May 8, 2023
Another One Bites The Dust
A week packed with macro data was again dominated by a focus on the banking sector as First Republic Bank (FRC) became the second-largest bank failure in history. Having been taken into FDIC receivership, JP Morgan assumed the bank's $173bn customer loans and $92bn of deposits, whilst FRC’s equity and bondholders were wiped out. The FDIC will also provide loss share agreements covering acquired single-family residential mortgage loans and commercial loans.
Another crisis averted…or merely postponed. Perhaps ironically, whilst all uninsured deposits were taken into the “too big to fail” safety of JP Morgan, it leaves unanswered the question of the safety of uninsured deposits at other regional banks, for which there is still no explicit guarantee. In the meantime, the “deposit walk” continues with unadjusted deposit outflows of over $360bn in the 3 weeks leading into May. This past week, money market fund inflows accelerated to $47bn suggesting the drain continues 😬.
Regional bank stocks were hit hard as markets looked for the next shoe to drop. PacWest and Western Alliance are under significant pressure, with PacWest weighing strategic options, including a sale. Despite a sharp short squeeze on Friday, the KRE regional banks index was down 16% on the week. As we’ve stated frequently in The Macro Pulse, these banking issues are not going away when the driver is simply that Fed rates are too high for the banking system to handle. Either Fed rates will need to be aggressively cut, or the Fed’s balance sheet will explode as they ultimately become the lenders of last resort.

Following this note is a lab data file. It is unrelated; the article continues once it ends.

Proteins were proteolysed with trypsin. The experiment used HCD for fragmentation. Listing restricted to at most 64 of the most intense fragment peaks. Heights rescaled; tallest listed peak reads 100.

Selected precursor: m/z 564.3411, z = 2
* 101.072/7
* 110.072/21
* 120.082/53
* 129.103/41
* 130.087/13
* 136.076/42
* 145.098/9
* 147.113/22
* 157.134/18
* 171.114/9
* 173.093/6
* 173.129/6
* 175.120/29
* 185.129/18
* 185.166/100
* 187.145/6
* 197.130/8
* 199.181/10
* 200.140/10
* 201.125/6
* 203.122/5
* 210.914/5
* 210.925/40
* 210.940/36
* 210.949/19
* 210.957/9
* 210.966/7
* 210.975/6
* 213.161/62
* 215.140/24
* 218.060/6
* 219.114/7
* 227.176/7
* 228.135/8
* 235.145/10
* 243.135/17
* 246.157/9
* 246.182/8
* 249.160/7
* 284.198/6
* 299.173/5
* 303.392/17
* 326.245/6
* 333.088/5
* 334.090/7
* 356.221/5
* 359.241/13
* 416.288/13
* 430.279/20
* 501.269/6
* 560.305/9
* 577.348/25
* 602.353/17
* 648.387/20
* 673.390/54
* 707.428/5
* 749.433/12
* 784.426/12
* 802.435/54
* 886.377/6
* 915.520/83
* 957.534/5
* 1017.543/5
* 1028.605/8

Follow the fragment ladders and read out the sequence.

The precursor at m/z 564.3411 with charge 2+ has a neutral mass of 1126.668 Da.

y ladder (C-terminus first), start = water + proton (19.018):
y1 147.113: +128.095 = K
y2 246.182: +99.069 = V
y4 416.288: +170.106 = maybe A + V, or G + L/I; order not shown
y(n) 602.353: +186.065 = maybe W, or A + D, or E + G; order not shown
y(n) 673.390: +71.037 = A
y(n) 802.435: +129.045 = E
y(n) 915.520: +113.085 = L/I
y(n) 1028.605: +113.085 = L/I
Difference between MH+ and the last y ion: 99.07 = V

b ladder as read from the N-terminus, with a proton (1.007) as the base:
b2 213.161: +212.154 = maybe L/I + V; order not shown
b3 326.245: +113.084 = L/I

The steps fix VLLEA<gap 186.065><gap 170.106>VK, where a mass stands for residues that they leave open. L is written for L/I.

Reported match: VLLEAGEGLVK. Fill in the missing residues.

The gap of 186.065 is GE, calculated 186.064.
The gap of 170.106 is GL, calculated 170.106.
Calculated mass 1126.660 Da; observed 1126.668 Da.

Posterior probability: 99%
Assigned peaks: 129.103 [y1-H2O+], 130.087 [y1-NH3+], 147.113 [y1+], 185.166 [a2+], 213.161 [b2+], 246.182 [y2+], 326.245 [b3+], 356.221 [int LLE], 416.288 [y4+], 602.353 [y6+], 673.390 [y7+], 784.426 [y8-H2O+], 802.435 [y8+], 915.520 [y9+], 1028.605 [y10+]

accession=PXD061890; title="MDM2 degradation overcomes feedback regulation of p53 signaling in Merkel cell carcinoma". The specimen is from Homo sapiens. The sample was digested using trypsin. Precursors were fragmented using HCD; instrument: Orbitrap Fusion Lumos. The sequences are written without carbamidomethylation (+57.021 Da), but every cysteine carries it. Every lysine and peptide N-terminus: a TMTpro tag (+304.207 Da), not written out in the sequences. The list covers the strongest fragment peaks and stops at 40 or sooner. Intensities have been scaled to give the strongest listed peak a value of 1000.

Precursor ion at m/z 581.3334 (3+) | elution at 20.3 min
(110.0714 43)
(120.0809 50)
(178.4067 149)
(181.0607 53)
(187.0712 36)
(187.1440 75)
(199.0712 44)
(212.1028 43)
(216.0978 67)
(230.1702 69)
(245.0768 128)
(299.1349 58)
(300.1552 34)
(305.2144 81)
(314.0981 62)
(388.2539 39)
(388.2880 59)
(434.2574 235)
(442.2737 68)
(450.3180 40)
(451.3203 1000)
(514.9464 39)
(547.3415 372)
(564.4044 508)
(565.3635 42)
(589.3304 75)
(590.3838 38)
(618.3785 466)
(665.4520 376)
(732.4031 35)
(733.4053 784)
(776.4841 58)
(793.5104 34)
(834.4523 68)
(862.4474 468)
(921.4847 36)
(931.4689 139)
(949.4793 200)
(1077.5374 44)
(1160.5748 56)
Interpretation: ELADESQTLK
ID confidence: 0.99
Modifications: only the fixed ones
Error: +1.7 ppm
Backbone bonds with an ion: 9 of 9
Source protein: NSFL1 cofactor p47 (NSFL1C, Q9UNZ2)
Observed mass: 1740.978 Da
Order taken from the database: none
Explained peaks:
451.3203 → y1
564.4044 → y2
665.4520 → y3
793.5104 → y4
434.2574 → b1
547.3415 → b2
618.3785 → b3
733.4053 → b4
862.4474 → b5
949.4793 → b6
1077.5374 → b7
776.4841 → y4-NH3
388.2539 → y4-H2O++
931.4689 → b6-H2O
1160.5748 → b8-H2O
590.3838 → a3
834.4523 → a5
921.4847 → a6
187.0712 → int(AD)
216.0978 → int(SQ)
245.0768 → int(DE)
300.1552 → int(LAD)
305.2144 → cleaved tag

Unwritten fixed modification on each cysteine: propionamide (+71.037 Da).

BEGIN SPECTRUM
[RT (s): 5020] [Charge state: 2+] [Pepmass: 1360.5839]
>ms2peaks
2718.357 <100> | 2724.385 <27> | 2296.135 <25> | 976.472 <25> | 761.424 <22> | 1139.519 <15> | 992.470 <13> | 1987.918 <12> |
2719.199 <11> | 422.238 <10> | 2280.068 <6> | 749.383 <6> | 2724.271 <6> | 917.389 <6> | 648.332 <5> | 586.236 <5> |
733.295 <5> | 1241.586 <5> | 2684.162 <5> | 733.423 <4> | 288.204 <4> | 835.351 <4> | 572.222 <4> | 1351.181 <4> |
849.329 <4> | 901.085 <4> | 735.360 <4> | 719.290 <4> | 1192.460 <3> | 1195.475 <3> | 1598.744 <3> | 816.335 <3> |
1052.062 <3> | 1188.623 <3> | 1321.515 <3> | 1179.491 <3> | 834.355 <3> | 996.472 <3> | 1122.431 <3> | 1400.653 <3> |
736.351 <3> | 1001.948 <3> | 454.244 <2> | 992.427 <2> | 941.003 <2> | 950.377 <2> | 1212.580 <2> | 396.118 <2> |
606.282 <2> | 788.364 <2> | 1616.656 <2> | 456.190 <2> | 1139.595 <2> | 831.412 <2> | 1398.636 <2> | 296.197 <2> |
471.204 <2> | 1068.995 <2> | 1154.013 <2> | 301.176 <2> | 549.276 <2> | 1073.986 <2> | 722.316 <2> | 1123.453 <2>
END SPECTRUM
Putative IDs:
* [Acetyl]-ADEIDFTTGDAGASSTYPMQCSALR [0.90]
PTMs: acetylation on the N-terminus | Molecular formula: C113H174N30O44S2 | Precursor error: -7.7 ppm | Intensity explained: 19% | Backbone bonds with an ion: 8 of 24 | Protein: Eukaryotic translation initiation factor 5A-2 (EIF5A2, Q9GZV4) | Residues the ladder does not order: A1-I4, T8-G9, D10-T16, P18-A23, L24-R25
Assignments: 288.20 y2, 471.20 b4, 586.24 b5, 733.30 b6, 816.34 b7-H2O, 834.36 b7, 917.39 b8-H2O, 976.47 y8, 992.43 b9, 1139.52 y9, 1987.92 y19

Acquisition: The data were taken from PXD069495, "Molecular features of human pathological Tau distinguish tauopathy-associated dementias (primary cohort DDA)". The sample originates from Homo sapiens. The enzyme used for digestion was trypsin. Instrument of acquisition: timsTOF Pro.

Back to the data and despite the Fed-induced bank stress, the Fed hiked 25bps on Wednesday as expected, although signaled a pause in dropping the phrase “some additional policy firming may be warranted.” In the press conference, JPow firmed up expectations for a pause in highlighting the extent to which they’ve already tightened, bringing them “closer, or maybe even there” to the terminal rate. He also re-emphasized the credit tightening from banking stress to be doing part of the job in bringing inflation back to target, although pushed back on expectations that the Fed will cut later this given how slowly inflation is falling and further, would be “prepared to do more” if the data so warranted.
TLDR: The pause is here. The bar to hike seems high, but also to cut given how slowly inflation is falling. So pause and hold, all things equal.
Of course, all things are not equal and the ongoing banking stress adds a huge downside risk to the outlook for the economy and Fed rates. JPow tried to play down the bank stress, somewhat strangely suggesting conditions in the banking sector had “broadly eased since March” (despite the KRE regional banks index selling off hard and the failure of First Republic Bank, the second largest bank failure in history.) Monday’s Senior Loan Officer Opinion Survey (SLOOS) will be closely watched to gauge just how quickly bank lending and credit is tightening 👀 .
The ECB was the other major Central Bank in action and slowed its pace of hikes to 25bps, lifting the refi rate to 3.25%, despite some calls for another 50bps. In a slightly more hawkish twist, however, they also announced an end to re-investments of the proceeds of bonds bought during QE, which will shrink the bond portfolio at a pace of EUR 25bn a month, up from 15bn. Lagarde was at pains to stress the plan to keep hiking - “We are not pausing, that is very clear” - although it remains significant that the pace of hikes is slowing, ultimately leading us to the pause.
Indeed, the ECB’s Bank Lending Survey released Tuesday showed that bank's credit standards “tightened substantially,” with net demand for loans from firms also declining. A disinflationary credit crunch is gaining traction on both sides of the Atlantic.
Labor market resilience…